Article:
A young man is transported to the past, where he must reunite his parents before he and his future cease to exist.
The purpose of a logline is to give the protagonist, the conflict, and the stakes. Here we see the protagonist is a young man. We then see that the conflict is that he's been transported to the past. Lastly, we know the stakes are his existence (life or death).
This is a masterfully constructed logline that not only can be used for marketing but can also tell us who the target audience is.
Since our protagonist is a young man, the target audience should be young adults. Since the conflict is being transported to the past, our audience will be interested in science fiction, and more specifically, time travel. Since the stakes are life or death, we know our audience is looking for a rewarding story with life on the line.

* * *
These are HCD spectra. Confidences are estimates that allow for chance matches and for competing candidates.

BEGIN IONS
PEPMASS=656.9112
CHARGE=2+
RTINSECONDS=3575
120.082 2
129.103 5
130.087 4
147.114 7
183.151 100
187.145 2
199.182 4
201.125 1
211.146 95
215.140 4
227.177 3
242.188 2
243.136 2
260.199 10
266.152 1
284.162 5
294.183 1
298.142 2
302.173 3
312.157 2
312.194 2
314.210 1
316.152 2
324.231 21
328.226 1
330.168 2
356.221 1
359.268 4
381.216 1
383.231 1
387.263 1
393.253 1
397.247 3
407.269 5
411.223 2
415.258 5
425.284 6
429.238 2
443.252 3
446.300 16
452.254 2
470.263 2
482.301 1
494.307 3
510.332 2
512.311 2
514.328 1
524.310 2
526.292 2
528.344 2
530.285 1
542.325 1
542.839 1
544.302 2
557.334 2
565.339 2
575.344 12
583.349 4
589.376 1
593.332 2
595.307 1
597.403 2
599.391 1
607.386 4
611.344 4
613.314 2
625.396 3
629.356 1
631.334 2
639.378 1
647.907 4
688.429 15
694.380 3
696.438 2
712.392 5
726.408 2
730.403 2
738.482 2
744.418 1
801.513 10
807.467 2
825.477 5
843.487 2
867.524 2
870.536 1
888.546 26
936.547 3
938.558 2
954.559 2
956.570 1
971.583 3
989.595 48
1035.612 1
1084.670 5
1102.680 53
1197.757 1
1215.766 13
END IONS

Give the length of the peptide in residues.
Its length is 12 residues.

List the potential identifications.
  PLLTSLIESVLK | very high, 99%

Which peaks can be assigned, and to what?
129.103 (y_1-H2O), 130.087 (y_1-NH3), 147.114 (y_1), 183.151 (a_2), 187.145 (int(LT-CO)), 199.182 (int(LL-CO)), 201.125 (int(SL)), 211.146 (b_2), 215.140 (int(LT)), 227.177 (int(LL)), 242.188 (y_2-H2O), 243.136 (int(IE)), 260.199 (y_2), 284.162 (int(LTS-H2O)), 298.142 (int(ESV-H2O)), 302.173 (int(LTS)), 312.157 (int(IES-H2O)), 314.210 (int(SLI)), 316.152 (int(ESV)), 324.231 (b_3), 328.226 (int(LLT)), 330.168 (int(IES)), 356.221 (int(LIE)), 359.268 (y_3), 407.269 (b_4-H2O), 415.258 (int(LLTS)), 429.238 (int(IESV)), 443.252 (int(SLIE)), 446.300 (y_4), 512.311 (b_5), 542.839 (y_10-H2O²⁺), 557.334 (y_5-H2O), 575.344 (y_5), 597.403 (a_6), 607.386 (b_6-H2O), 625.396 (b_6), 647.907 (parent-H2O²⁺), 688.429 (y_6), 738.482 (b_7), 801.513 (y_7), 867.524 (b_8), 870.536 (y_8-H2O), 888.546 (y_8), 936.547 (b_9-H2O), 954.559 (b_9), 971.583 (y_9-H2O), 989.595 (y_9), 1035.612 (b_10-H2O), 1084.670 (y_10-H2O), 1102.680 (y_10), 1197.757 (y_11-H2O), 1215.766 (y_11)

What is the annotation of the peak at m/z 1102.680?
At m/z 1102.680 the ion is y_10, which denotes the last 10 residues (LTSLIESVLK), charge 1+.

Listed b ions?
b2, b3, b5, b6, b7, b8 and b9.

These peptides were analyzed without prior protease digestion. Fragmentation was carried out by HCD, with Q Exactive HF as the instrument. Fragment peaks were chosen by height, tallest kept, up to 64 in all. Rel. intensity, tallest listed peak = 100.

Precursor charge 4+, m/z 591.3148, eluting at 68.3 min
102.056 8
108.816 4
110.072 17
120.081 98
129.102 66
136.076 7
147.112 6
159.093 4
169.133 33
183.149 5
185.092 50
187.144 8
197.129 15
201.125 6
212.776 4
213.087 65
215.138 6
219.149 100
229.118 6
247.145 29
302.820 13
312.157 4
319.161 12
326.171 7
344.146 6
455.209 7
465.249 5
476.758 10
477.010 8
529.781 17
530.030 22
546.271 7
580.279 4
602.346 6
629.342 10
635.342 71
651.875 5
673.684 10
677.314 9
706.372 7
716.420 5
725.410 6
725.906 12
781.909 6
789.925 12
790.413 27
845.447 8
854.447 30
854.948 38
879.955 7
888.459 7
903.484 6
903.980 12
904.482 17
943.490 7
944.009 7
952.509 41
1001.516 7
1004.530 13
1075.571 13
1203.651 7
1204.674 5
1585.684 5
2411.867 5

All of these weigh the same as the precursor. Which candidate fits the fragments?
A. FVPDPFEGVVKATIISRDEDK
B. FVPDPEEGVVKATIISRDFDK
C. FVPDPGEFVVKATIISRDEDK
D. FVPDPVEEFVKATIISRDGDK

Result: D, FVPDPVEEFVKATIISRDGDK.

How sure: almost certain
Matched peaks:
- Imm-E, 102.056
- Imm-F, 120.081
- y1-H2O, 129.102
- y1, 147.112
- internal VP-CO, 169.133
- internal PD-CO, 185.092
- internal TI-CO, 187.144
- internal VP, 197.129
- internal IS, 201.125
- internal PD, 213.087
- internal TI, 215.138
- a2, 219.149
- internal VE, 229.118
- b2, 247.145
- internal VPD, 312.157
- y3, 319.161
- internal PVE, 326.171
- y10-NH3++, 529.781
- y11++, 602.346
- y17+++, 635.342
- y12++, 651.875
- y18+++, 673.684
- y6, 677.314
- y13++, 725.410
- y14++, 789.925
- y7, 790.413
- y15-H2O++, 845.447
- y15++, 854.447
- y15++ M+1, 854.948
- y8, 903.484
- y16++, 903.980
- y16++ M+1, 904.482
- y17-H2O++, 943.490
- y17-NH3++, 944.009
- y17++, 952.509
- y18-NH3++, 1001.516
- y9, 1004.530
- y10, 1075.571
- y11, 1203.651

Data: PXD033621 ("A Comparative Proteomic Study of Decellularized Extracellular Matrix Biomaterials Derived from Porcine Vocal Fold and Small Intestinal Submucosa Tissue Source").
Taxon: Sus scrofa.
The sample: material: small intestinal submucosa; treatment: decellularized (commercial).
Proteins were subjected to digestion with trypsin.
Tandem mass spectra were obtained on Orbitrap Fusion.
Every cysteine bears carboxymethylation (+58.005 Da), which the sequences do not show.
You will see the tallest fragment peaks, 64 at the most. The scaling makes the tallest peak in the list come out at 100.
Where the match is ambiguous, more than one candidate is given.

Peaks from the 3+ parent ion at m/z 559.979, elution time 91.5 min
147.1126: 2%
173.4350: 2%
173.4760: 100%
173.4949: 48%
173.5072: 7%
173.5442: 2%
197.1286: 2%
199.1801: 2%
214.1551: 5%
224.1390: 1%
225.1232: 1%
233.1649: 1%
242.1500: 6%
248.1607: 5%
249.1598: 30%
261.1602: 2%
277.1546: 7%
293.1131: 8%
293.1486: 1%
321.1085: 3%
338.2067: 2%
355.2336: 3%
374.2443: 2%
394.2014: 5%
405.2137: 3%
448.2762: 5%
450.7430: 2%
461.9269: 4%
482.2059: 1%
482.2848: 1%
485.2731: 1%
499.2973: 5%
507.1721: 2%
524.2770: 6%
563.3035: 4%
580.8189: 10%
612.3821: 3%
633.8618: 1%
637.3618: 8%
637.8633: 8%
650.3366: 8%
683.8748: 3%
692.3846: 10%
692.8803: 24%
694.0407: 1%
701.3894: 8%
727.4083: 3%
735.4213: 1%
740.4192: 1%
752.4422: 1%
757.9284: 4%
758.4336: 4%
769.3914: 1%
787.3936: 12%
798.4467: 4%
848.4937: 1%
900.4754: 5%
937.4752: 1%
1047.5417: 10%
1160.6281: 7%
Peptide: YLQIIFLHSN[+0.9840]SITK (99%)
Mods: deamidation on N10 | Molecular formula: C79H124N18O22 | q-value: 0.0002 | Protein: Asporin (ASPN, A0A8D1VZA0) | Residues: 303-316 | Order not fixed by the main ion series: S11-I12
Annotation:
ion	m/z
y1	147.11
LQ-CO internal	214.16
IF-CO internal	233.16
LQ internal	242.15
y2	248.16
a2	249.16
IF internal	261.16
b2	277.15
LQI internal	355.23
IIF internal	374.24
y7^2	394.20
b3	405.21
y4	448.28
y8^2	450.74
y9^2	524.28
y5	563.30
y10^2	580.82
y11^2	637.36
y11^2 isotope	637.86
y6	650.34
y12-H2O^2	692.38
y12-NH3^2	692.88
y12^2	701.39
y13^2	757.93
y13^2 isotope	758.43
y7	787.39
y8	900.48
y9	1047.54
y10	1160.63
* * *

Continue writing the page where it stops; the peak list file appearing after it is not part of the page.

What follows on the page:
I hope you can see the benefit of having a logline for your story. This can help narrow down your audience. It's a good place to start to help prevent missing the target audience as a whole.
Your Conflict Needs To Be Relatable
Going beyond just a logline, our target audience can be further defined with the conflict of a story. A story can have multiple conflicts happening at once, but the specific conflict that should engage the reader is the emotional conflict, also known as the inner conflict.
Let's use Back To The Future again as an example. In this movie, we see Marty's inner conflict right at the very beginning of the story. He struggles to appreciate the life he has. He's a punk, not caring enough to be on time for school, hanging out with a "nutcase" as the principal puts it, and wishing he lived the rich life.
He wants to be a rockstar but doesn't believe in himself. He wants a nice truck but can't afford it. He thinks his dad's a loser since he's bossed around by Biff. Overall, we are under the assumption that Marty wishes he had more than what life has offered him thus far.